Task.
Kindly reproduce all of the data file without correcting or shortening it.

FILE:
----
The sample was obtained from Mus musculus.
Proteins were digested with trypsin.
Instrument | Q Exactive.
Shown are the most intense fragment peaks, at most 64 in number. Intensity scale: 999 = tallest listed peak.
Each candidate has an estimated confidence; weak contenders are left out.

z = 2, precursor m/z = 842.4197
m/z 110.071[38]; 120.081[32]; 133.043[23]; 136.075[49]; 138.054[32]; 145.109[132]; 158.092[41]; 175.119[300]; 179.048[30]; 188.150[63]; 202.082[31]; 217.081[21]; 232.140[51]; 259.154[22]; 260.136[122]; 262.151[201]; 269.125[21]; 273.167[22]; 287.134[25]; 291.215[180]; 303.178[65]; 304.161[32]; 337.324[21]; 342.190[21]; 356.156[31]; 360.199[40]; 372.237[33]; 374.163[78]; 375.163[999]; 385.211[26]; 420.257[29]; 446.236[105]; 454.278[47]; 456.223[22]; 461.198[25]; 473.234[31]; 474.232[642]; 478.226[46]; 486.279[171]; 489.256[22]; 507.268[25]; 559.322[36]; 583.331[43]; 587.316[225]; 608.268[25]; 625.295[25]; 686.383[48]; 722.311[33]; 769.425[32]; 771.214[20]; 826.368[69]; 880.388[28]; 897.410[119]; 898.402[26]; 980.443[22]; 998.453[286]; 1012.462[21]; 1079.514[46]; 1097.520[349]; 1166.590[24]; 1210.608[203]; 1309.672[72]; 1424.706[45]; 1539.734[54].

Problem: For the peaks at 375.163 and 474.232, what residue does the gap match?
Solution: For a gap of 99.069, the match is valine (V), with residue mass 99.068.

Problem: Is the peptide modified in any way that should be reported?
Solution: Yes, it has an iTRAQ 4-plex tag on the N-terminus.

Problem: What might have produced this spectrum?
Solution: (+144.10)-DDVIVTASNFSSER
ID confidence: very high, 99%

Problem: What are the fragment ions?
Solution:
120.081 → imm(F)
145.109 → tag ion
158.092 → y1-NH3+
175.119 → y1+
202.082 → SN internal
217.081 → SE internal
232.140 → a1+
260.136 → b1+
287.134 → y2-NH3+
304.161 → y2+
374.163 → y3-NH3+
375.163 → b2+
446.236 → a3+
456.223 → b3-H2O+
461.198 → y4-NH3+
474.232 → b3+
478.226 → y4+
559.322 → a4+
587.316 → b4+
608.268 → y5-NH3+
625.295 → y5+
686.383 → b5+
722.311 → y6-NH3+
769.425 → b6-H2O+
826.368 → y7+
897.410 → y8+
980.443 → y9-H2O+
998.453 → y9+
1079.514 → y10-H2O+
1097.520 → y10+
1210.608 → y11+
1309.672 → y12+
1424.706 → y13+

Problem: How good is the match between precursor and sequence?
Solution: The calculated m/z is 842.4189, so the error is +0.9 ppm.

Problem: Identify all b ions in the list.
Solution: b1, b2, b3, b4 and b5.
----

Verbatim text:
The sample was obtained from Mus musculus.
Proteins were digested with trypsin.
Instrument | Q Exactive.
Shown are the most intense fragment peaks, at most 64 in number. Intensity scale: 999 = tallest listed peak.
Each candidate has an estimated confidence; weak contenders are left out.

z = 2, precursor m/z = 842.4197
m/z 110.071[38]; 120.081[32]; 133.043[23]; 136.075[49]; 138.054[32]; 145.109[132]; 158.092[41]; 175.119[300]; 179.048[30]; 188.150[63]; 202.082[31]; 217.081[21]; 232.140[51]; 259.154[22]; 260.136[122]; 262.151[201]; 269.125[21]; 273.167[22]; 287.134[25]; 291.215[180]; 303.178[65]; 304.161[32]; 337.324[21]; 342.190[21]; 356.156[31]; 360.199[40]; 372.237[33]; 374.163[78]; 375.163[999]; 385.211[26]; 420.257[29]; 446.236[105]; 454.278[47]; 456.223[22]; 461.198[25]; 473.234[31]; 474.232[642]; 478.226[46]; 486.279[171]; 489.256[22]; 507.268[25]; 559.322[36]; 583.331[43]; 587.316[225]; 608.268[25]; 625.295[25]; 686.383[48]; 722.311[33]; 769.425[32]; 771.214[20]; 826.368[69]; 880.388[28]; 897.410[119]; 898.402[26]; 980.443[22]; 998.453[286]; 1012.462[21]; 1079.514[46]; 1097.520[349]; 1166.590[24]; 1210.608[203]; 1309.672[72]; 1424.706[45]; 1539.734[54].

Problem: For the peaks at 375.163 and 474.232, what residue does the gap match?
Solution: For a gap of 99.069, the match is valine (V), with residue mass 99.068.

Problem: Is the peptide modified in any way that should be reported?
Solution: Yes, it has an iTRAQ 4-plex tag on the N-terminus.

Problem: What might have produced this spectrum?
Solution: (+144.10)-DDVIVTASNFSSER
ID confidence: very high, 99%

Problem: What are the fragment ions?
Solution:
120.081 → imm(F)
145.109 → tag ion
158.092 → y1-NH3+
175.119 → y1+
202.082 → SN internal
217.081 → SE internal
232.140 → a1+
260.136 → b1+
287.134 → y2-NH3+
304.161 → y2+
374.163 → y3-NH3+
375.163 → b2+
446.236 → a3+
456.223 → b3-H2O+
461.198 → y4-NH3+
474.232 → b3+
478.226 → y4+
559.322 → a4+
587.316 → b4+
608.268 → y5-NH3+
625.295 → y5+
686.383 → b5+
722.311 → y6-NH3+
769.425 → b6-H2O+
826.368 → y7+
897.410 → y8+
980.443 → y9-H2O+
998.453 → y9+
1079.514 → y10-H2O+
1097.520 → y10+
1210.608 → y11+
1309.672 → y12+
1424.706 → y13+

Problem: How good is the match between precursor and sequence?
Solution: The calculated m/z is 842.4189, so the error is +0.9 ppm.

Problem: Identify all b ions in the list.
Solution: b1, b2, b3, b4 and b5.